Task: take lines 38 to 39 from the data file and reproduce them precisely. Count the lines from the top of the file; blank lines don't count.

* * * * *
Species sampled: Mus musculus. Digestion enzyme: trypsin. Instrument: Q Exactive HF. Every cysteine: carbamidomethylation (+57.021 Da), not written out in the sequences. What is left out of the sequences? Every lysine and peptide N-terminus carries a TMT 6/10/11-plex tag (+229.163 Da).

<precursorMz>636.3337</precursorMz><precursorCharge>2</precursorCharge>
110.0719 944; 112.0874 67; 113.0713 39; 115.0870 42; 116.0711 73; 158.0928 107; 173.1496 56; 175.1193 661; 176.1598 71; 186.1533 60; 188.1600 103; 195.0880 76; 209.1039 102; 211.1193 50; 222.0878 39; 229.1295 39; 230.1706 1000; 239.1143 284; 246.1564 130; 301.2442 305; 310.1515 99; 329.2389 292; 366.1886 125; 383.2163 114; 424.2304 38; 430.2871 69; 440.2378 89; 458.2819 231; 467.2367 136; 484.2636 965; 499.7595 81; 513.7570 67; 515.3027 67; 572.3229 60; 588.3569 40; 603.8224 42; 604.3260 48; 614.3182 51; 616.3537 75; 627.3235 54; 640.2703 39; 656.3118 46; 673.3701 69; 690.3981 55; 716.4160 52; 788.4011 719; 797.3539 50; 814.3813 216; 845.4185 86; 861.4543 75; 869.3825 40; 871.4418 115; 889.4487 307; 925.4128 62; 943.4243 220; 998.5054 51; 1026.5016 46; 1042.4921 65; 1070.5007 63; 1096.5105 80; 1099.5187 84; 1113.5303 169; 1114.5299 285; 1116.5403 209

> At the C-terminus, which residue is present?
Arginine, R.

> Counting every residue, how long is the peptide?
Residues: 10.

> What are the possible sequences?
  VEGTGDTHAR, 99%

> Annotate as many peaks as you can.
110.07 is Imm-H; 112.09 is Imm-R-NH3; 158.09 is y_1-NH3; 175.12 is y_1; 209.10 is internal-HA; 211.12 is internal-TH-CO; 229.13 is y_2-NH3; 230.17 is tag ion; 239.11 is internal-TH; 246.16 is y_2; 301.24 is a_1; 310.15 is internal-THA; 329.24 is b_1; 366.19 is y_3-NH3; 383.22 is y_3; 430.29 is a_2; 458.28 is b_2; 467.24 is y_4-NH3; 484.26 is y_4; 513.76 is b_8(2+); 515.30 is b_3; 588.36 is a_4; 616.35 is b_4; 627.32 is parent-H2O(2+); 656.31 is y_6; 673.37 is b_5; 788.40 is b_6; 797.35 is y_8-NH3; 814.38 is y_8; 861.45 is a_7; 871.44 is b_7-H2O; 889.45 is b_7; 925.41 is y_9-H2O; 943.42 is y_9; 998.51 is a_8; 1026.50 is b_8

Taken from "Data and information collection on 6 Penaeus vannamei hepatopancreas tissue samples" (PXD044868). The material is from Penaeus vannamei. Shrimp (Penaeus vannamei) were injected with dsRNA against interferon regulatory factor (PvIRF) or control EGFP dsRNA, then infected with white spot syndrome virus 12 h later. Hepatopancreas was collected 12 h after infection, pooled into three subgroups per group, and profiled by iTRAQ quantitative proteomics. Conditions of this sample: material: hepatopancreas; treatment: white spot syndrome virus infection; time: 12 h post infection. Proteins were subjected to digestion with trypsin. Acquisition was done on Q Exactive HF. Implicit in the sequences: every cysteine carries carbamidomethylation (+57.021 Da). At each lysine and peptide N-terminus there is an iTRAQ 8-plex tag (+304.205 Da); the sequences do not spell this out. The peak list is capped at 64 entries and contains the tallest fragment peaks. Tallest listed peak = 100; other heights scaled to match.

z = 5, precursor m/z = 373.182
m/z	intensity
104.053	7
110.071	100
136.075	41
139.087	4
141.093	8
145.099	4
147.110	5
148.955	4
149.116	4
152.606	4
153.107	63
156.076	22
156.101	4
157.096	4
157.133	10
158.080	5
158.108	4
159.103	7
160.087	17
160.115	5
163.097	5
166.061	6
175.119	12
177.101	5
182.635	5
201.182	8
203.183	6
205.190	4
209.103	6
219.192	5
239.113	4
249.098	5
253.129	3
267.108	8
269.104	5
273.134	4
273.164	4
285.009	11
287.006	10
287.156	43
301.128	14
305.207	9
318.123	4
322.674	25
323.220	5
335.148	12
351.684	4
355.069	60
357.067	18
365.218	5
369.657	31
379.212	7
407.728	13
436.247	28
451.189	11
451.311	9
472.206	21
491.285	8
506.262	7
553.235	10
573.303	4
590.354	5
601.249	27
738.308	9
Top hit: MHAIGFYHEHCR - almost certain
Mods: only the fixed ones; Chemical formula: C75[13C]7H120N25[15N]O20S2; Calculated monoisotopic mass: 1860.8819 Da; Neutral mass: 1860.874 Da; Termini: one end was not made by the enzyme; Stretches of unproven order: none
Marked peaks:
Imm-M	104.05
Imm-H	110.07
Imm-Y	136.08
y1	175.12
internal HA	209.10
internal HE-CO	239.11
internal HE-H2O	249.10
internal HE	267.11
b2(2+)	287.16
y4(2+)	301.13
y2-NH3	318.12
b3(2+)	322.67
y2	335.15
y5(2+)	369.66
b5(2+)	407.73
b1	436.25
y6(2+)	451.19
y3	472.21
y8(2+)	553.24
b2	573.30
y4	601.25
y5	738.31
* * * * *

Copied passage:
177.101	5
182.635	5